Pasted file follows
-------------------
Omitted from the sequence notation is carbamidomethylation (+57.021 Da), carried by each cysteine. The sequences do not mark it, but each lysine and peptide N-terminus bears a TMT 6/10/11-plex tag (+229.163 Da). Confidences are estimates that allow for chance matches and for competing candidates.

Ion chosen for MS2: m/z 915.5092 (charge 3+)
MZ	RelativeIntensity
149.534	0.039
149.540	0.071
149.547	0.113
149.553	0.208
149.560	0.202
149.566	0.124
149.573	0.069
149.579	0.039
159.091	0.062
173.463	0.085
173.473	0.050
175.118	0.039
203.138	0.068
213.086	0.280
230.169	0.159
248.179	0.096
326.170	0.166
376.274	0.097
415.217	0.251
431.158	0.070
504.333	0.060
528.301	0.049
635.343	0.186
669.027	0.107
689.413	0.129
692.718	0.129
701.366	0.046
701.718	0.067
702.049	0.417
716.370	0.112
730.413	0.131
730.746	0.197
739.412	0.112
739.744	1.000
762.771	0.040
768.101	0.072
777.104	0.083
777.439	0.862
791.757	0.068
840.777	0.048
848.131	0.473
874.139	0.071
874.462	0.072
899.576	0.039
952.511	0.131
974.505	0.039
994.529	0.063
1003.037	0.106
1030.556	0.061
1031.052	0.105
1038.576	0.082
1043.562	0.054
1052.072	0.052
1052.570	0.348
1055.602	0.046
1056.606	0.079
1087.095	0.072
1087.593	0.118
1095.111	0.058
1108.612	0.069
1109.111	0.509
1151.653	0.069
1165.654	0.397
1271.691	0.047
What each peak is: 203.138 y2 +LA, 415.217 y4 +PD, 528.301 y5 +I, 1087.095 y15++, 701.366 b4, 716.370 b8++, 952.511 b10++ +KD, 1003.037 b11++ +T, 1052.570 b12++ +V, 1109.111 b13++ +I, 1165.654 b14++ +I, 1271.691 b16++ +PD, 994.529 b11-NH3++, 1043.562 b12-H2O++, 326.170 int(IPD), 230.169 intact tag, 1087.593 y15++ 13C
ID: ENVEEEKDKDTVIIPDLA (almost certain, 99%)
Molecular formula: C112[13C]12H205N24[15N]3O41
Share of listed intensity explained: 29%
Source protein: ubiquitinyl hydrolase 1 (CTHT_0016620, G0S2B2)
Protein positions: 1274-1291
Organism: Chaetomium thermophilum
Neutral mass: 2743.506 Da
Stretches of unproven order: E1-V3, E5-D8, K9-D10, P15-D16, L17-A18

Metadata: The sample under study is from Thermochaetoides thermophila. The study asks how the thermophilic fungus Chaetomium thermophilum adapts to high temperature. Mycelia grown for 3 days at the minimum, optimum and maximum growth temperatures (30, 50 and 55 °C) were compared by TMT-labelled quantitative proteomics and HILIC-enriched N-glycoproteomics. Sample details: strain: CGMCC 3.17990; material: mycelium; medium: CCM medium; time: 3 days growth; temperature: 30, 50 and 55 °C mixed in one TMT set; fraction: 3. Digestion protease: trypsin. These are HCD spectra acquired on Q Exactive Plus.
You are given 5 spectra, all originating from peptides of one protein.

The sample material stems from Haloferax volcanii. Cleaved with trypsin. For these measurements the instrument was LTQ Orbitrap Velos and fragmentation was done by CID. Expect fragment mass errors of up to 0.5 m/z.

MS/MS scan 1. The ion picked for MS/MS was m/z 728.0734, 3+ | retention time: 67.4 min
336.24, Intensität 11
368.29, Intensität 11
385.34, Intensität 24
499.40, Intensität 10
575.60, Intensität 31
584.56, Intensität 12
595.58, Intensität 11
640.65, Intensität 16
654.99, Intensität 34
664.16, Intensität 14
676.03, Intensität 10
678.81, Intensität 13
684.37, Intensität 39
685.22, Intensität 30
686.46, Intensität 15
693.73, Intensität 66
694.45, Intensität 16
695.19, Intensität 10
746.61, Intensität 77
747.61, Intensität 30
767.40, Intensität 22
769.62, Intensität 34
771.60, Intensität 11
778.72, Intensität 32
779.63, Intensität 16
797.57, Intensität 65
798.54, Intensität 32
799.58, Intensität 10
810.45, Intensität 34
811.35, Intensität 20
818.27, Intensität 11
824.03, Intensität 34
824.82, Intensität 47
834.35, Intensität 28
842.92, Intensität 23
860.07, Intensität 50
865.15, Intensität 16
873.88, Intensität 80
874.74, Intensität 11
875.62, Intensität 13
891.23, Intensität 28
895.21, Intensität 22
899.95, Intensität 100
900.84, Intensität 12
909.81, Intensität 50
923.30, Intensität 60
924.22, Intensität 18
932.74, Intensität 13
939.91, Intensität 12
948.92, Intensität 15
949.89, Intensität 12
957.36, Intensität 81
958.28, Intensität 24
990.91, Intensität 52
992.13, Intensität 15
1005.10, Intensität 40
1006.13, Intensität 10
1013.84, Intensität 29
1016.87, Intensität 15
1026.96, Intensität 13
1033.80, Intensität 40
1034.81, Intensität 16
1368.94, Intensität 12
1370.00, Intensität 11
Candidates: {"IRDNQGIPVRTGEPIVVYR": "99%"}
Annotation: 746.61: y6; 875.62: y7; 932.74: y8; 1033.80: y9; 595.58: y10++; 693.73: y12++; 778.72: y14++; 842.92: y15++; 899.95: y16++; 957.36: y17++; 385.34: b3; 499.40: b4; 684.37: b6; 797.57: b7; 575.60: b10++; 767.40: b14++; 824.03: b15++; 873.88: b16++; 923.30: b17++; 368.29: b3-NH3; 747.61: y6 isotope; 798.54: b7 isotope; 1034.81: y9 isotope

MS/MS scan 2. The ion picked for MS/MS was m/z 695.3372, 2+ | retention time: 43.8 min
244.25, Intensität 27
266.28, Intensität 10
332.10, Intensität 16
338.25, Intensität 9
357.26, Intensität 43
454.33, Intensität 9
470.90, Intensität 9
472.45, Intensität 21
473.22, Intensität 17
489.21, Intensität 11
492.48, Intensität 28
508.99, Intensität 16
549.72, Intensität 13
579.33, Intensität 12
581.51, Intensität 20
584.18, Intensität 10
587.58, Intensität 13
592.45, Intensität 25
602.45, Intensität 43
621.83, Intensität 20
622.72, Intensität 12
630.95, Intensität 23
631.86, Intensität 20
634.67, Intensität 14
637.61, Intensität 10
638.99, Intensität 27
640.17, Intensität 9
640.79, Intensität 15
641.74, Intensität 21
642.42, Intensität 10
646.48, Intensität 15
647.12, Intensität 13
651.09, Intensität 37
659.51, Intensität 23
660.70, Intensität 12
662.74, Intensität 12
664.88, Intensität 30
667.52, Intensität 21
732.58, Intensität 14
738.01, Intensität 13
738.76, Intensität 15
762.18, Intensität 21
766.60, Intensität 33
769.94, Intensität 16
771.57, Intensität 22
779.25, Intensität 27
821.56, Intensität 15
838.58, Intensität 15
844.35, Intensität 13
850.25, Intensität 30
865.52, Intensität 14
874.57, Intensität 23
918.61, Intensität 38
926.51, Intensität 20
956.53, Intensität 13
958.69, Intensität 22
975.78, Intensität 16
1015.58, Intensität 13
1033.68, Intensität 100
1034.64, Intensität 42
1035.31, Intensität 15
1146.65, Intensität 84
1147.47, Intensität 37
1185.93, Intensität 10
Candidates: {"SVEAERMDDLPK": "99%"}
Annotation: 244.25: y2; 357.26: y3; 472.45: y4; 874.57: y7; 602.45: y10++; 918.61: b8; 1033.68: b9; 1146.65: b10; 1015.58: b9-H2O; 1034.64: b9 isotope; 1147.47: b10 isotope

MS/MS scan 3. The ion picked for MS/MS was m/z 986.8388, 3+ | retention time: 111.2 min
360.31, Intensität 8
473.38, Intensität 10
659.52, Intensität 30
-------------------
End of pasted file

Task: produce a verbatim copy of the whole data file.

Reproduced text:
Omitted from the sequence notation is carbamidomethylation (+57.021 Da), carried by each cysteine. The sequences do not mark it, but each lysine and peptide N-terminus bears a TMT 6/10/11-plex tag (+229.163 Da). Confidences are estimates that allow for chance matches and for competing candidates.

Ion chosen for MS2: m/z 915.5092 (charge 3+)
MZ	RelativeIntensity
149.534	0.039
149.540	0.071
149.547	0.113
149.553	0.208
149.560	0.202
149.566	0.124
149.573	0.069
149.579	0.039
159.091	0.062
173.463	0.085
173.473	0.050
175.118	0.039
203.138	0.068
213.086	0.280
230.169	0.159
248.179	0.096
326.170	0.166
376.274	0.097
415.217	0.251
431.158	0.070
504.333	0.060
528.301	0.049
635.343	0.186
669.027	0.107
689.413	0.129
692.718	0.129
701.366	0.046
701.718	0.067
702.049	0.417
716.370	0.112
730.413	0.131
730.746	0.197
739.412	0.112
739.744	1.000
762.771	0.040
768.101	0.072
777.104	0.083
777.439	0.862
791.757	0.068
840.777	0.048
848.131	0.473
874.139	0.071
874.462	0.072
899.576	0.039
952.511	0.131
974.505	0.039
994.529	0.063
1003.037	0.106
1030.556	0.061
1031.052	0.105
1038.576	0.082
1043.562	0.054
1052.072	0.052
1052.570	0.348
1055.602	0.046
1056.606	0.079
1087.095	0.072
1087.593	0.118
1095.111	0.058
1108.612	0.069
1109.111	0.509
1151.653	0.069
1165.654	0.397
1271.691	0.047
What each peak is: 203.138 y2 +LA, 415.217 y4 +PD, 528.301 y5 +I, 1087.095 y15++, 701.366 b4, 716.370 b8++, 952.511 b10++ +KD, 1003.037 b11++ +T, 1052.570 b12++ +V, 1109.111 b13++ +I, 1165.654 b14++ +I, 1271.691 b16++ +PD, 994.529 b11-NH3++, 1043.562 b12-H2O++, 326.170 int(IPD), 230.169 intact tag, 1087.593 y15++ 13C
ID: ENVEEEKDKDTVIIPDLA (almost certain, 99%)
Molecular formula: C112[13C]12H205N24[15N]3O41
Share of listed intensity explained: 29%
Source protein: ubiquitinyl hydrolase 1 (CTHT_0016620, G0S2B2)
Protein positions: 1274-1291
Organism: Chaetomium thermophilum
Neutral mass: 2743.506 Da
Stretches of unproven order: E1-V3, E5-D8, K9-D10, P15-D16, L17-A18

Metadata: The sample under study is from Thermochaetoides thermophila. The study asks how the thermophilic fungus Chaetomium thermophilum adapts to high temperature. Mycelia grown for 3 days at the minimum, optimum and maximum growth temperatures (30, 50 and 55 °C) were compared by TMT-labelled quantitative proteomics and HILIC-enriched N-glycoproteomics. Sample details: strain: CGMCC 3.17990; material: mycelium; medium: CCM medium; time: 3 days growth; temperature: 30, 50 and 55 °C mixed in one TMT set; fraction: 3. Digestion protease: trypsin. These are HCD spectra acquired on Q Exactive Plus.
You are given 5 spectra, all originating from peptides of one protein.

The sample material stems from Haloferax volcanii. Cleaved with trypsin. For these measurements the instrument was LTQ Orbitrap Velos and fragmentation was done by CID. Expect fragment mass errors of up to 0.5 m/z.

MS/MS scan 1. The ion picked for MS/MS was m/z 728.0734, 3+ | retention time: 67.4 min
336.24, Intensität 11
368.29, Intensität 11
385.34, Intensität 24
499.40, Intensität 10
575.60, Intensität 31
584.56, Intensität 12
595.58, Intensität 11
640.65, Intensität 16
654.99, Intensität 34
664.16, Intensität 14
676.03, Intensität 10
678.81, Intensität 13
684.37, Intensität 39
685.22, Intensität 30
686.46, Intensität 15
693.73, Intensität 66
694.45, Intensität 16
695.19, Intensität 10
746.61, Intensität 77
747.61, Intensität 30
767.40, Intensität 22
769.62, Intensität 34
771.60, Intensität 11
778.72, Intensität 32
779.63, Intensität 16
797.57, Intensität 65
798.54, Intensität 32
799.58, Intensität 10
810.45, Intensität 34
811.35, Intensität 20
818.27, Intensität 11
824.03, Intensität 34
824.82, Intensität 47
834.35, Intensität 28
842.92, Intensität 23
860.07, Intensität 50
865.15, Intensität 16
873.88, Intensität 80
874.74, Intensität 11
875.62, Intensität 13
891.23, Intensität 28
895.21, Intensität 22
899.95, Intensität 100
900.84, Intensität 12
909.81, Intensität 50
923.30, Intensität 60
924.22, Intensität 18
932.74, Intensität 13
939.91, Intensität 12
948.92, Intensität 15
949.89, Intensität 12
957.36, Intensität 81
958.28, Intensität 24
990.91, Intensität 52
992.13, Intensität 15
1005.10, Intensität 40
1006.13, Intensität 10
1013.84, Intensität 29
1016.87, Intensität 15
1026.96, Intensität 13
1033.80, Intensität 40
1034.81, Intensität 16
1368.94, Intensität 12
1370.00, Intensität 11
Candidates: {"IRDNQGIPVRTGEPIVVYR": "99%"}
Annotation: 746.61: y6; 875.62: y7; 932.74: y8; 1033.80: y9; 595.58: y10++; 693.73: y12++; 778.72: y14++; 842.92: y15++; 899.95: y16++; 957.36: y17++; 385.34: b3; 499.40: b4; 684.37: b6; 797.57: b7; 575.60: b10++; 767.40: b14++; 824.03: b15++; 873.88: b16++; 923.30: b17++; 368.29: b3-NH3; 747.61: y6 isotope; 798.54: b7 isotope; 1034.81: y9 isotope

MS/MS scan 2. The ion picked for MS/MS was m/z 695.3372, 2+ | retention time: 43.8 min
244.25, Intensität 27
266.28, Intensität 10
332.10, Intensität 16
338.25, Intensität 9
357.26, Intensität 43
454.33, Intensität 9
470.90, Intensität 9
472.45, Intensität 21
473.22, Intensität 17
489.21, Intensität 11
492.48, Intensität 28
508.99, Intensität 16
549.72, Intensität 13
579.33, Intensität 12
581.51, Intensität 20
584.18, Intensität 10
587.58, Intensität 13
592.45, Intensität 25
602.45, Intensität 43
621.83, Intensität 20
622.72, Intensität 12
630.95, Intensität 23
631.86, Intensität 20
634.67, Intensität 14
637.61, Intensität 10
638.99, Intensität 27
640.17, Intensität 9
640.79, Intensität 15
641.74, Intensität 21
642.42, Intensität 10
646.48, Intensität 15
647.12, Intensität 13
651.09, Intensität 37
659.51, Intensität 23
660.70, Intensität 12
662.74, Intensität 12
664.88, Intensität 30
667.52, Intensität 21
732.58, Intensität 14
738.01, Intensität 13
738.76, Intensität 15
762.18, Intensität 21
766.60, Intensität 33
769.94, Intensität 16
771.57, Intensität 22
779.25, Intensität 27
821.56, Intensität 15
838.58, Intensität 15
844.35, Intensität 13
850.25, Intensität 30
865.52, Intensität 14
874.57, Intensität 23
918.61, Intensität 38
926.51, Intensität 20
956.53, Intensität 13
958.69, Intensität 22
975.78, Intensität 16
1015.58, Intensität 13
1033.68, Intensität 100
1034.64, Intensität 42
1035.31, Intensität 15
1146.65, Intensität 84
1147.47, Intensität 37
1185.93, Intensität 10
Candidates: {"SVEAERMDDLPK": "99%"}
Annotation: 244.25: y2; 357.26: y3; 472.45: y4; 874.57: y7; 602.45: y10++; 918.61: b8; 1033.68: b9; 1146.65: b10; 1015.58: b9-H2O; 1034.64: b9 isotope; 1147.47: b10 isotope

MS/MS scan 3. The ion picked for MS/MS was m/z 986.8388, 3+ | retention time: 111.2 min
360.31, Intensität 8
473.38, Intensität 10
659.52, Intensität 30